Dr. Zoe Hyde is an epidemiology researcher at Western Australian Centre for Health and Ageing at University of Western Australia. We tracked her down after she said on Twitter: “Schools can only reopen safely if community transmission is low, otherwise outbreaks will occur. Child-to-child and child-to-adult transmission of #SARSCoV2 occurs, and that cases in children are being missed (which will affect the findings of some studies published to date). She cited new evidence that “children and adults are equally likely to be infected with #SARSCoV2 given the right circumstances.”
We sent her questions relevant to BC’s school reopening plans. Here are her answers to our questions.
Q – Do new studies shed a different light on how readily kids of all ages become infected and how efficiently they transmit?
A – In the early stages of the pandemic, there was some speculation that children may not be as susceptible to infection as adults and were less likely to transmit the virus. This idea probably arose because the effects of the virus are usually milder in children, and cases are easily missed. However, there is now a growing body of evidence that children are as likely to be infected as adults given the right circumstances, and that children do transmit the virus. It’s possible that children might transmit the virus slightly less efficiently than adults do, but we must also bear in mind that children typically have many more contacts than adults. The large number of contacts children have at school likely offsets any advantage of reduced transmission.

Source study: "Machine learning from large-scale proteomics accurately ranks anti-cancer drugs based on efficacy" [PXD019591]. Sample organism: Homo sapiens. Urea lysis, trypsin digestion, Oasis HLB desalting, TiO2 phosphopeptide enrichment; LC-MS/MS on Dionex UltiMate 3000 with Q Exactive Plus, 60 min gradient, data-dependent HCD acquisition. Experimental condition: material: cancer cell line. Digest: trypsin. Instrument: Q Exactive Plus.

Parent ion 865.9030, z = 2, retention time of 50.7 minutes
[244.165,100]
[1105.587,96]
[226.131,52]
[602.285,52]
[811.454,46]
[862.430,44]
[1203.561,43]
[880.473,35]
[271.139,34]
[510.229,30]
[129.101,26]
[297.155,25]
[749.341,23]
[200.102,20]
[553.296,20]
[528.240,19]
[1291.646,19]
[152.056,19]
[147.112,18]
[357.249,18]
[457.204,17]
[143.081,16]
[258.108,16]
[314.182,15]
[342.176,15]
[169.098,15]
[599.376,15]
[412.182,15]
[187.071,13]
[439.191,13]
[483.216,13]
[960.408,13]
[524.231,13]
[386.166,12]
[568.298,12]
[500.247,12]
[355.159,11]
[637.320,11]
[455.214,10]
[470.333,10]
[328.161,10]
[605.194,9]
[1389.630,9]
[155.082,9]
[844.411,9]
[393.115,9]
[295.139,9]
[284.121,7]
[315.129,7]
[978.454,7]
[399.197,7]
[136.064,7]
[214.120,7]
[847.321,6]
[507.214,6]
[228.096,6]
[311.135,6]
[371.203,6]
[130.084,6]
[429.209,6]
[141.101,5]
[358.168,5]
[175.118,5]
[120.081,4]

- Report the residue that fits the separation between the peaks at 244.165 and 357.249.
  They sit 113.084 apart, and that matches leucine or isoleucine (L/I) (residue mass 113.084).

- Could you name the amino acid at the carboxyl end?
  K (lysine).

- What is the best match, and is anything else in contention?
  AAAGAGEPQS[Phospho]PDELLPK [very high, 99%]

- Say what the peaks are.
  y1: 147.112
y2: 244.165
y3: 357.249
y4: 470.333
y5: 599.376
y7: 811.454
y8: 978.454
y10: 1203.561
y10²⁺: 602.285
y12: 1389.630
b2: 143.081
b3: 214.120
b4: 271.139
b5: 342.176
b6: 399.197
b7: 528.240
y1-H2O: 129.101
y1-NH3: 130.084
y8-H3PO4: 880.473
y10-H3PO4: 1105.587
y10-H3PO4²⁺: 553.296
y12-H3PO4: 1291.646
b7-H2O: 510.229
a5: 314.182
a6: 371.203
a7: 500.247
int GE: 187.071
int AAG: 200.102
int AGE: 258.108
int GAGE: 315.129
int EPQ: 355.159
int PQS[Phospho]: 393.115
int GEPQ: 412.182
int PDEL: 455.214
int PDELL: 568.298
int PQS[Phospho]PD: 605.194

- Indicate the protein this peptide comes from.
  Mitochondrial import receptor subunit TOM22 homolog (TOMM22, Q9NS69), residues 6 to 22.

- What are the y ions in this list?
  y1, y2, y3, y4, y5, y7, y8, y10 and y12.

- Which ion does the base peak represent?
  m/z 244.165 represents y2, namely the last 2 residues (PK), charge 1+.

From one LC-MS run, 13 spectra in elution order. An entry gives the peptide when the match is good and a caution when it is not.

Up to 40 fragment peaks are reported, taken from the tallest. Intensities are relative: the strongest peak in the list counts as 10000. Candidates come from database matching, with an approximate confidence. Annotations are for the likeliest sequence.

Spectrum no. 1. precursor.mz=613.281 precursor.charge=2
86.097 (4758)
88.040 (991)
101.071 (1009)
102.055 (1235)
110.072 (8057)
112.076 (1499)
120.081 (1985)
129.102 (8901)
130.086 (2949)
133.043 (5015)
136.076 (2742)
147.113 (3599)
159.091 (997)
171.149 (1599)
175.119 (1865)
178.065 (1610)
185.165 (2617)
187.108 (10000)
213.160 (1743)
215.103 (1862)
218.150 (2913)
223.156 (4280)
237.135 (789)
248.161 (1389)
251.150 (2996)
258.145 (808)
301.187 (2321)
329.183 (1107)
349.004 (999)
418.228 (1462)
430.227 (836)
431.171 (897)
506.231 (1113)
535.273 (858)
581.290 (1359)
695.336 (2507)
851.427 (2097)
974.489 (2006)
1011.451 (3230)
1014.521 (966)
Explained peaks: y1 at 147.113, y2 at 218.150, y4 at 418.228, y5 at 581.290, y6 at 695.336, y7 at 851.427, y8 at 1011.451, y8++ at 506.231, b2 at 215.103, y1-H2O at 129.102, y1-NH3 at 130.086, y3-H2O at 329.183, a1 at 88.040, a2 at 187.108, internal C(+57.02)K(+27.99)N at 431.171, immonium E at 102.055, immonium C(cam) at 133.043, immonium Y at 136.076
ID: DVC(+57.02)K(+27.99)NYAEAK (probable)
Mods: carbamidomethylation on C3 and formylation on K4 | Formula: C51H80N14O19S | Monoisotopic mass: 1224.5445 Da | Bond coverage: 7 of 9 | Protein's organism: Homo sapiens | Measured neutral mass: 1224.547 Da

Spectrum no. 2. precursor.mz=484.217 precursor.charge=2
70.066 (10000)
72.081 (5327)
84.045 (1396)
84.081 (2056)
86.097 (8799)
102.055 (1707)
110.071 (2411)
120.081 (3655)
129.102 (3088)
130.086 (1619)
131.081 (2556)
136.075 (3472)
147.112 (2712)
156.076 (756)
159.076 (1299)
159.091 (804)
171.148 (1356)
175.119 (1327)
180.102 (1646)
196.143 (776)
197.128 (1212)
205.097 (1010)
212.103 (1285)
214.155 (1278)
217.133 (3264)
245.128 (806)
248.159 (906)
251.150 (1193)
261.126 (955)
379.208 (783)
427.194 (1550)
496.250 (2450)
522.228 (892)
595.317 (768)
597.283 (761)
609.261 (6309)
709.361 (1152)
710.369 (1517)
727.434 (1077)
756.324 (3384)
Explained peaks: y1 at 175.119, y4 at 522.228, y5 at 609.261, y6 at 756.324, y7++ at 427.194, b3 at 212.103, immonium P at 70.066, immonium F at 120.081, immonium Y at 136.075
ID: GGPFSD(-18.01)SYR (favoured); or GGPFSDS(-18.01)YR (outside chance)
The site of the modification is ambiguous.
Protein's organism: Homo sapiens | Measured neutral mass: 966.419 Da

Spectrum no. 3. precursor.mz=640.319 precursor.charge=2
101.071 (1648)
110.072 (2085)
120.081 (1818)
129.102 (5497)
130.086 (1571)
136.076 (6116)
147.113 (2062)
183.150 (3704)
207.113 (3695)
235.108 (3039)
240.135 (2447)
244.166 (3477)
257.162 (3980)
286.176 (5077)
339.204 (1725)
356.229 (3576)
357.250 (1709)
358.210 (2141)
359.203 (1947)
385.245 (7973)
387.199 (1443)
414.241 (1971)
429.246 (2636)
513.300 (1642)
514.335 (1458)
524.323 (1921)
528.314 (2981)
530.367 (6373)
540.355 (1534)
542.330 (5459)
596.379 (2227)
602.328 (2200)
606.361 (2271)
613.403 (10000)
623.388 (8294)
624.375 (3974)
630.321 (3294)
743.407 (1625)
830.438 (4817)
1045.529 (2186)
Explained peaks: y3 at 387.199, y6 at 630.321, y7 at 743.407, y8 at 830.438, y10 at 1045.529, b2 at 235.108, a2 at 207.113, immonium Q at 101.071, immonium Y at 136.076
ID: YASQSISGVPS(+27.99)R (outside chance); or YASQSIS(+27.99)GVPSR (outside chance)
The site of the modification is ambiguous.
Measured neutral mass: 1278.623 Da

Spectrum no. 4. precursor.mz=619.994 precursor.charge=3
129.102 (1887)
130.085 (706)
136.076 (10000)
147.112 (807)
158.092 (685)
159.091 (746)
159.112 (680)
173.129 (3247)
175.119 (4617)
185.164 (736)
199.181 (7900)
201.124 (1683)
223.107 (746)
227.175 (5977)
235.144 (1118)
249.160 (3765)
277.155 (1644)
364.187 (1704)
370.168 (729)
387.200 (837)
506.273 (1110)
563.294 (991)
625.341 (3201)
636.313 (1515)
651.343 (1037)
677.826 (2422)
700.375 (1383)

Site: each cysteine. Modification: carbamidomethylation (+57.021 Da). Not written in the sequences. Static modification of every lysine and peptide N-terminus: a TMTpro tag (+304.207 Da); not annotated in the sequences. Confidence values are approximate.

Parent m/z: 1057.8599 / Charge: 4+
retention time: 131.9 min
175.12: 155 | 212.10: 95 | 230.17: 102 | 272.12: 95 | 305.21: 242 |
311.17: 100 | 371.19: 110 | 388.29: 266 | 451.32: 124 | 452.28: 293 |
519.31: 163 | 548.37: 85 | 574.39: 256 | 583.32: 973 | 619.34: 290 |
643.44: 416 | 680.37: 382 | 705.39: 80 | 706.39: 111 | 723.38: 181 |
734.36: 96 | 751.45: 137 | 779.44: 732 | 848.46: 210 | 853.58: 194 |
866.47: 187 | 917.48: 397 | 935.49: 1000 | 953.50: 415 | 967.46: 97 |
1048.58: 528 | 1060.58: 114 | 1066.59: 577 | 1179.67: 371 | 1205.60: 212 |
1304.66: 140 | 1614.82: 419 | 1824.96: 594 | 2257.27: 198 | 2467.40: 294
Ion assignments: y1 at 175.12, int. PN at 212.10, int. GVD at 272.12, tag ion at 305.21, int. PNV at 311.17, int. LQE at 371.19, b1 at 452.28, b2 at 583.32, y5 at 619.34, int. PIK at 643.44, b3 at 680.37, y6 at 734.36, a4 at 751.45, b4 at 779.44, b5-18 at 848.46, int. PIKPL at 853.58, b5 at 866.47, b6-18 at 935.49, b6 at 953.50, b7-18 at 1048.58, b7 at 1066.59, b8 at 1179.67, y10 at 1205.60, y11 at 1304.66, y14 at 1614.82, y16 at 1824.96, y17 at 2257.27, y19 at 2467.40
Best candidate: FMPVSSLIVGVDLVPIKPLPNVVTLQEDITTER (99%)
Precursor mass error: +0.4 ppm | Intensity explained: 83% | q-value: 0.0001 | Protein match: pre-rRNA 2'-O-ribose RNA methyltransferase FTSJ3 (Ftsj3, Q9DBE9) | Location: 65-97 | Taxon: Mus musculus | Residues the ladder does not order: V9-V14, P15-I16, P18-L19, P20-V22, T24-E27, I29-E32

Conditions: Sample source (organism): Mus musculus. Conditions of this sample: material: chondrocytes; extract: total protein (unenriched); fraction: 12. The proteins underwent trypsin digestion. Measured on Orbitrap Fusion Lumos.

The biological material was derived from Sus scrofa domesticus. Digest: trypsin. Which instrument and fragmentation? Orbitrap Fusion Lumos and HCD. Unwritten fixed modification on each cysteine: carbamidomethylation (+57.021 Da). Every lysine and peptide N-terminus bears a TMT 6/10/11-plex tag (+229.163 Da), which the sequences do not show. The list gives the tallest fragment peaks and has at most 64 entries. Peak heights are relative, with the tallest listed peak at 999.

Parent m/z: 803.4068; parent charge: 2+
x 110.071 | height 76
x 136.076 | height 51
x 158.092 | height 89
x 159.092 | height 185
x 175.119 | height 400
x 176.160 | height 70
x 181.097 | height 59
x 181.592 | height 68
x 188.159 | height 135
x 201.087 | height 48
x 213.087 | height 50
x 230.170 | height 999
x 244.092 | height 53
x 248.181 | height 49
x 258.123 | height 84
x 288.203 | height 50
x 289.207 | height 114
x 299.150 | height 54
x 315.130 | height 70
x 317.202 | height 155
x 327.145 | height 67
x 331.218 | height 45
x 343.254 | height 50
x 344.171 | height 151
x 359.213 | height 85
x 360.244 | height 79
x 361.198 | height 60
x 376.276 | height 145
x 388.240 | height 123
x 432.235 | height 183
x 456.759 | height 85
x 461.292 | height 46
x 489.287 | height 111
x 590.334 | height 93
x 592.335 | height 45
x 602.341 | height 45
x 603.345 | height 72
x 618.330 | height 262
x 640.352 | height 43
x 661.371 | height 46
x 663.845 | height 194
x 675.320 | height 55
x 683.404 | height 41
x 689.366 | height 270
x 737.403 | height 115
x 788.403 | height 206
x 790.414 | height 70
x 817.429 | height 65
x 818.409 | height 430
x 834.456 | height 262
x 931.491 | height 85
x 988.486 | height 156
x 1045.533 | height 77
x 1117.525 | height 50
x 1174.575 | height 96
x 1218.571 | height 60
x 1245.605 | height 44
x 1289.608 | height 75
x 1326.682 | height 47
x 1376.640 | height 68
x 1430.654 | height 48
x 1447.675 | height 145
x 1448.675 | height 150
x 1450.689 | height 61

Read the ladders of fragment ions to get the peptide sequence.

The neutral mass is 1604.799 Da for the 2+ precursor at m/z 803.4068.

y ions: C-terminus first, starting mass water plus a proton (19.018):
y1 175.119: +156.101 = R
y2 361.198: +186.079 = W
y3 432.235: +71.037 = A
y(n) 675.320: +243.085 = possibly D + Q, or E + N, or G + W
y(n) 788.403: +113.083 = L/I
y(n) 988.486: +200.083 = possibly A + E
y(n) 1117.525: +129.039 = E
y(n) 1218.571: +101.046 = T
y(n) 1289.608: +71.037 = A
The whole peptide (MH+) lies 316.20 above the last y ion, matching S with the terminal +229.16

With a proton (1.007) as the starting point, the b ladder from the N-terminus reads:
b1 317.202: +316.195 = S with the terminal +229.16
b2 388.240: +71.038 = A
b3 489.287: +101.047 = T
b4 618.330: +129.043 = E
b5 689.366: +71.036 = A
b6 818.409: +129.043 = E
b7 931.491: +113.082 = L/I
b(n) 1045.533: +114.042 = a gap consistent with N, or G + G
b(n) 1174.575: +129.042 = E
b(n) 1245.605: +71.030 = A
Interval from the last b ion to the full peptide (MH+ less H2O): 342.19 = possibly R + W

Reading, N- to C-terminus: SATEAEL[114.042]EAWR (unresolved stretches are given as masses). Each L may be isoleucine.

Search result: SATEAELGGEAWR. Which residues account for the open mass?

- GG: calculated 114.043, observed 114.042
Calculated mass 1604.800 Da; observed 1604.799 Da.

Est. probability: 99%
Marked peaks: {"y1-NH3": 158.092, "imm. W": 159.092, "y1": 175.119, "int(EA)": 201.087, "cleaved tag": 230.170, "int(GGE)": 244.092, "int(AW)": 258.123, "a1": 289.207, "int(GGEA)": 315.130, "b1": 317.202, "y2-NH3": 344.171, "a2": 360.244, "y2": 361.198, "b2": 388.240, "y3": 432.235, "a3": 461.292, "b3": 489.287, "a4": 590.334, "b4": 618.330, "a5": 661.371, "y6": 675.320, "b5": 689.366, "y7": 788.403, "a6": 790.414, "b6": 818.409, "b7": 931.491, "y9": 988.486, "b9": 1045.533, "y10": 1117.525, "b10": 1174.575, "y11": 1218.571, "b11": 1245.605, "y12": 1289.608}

Q – Is it possible that children will be in the driver’s seat propelling the pandemic by taking Covid-19 home as they do the flu?
A – I’m not sure we can say that children will become the main driver of the pandemic. However, I think it is highly likely that children can play a substantial role in community transmission. This role must not be overlooked.
Q – For months people have been told space is your ally, distance, and now parents are scared about the thought that our government wants them all in at school on same day on Sept. 8.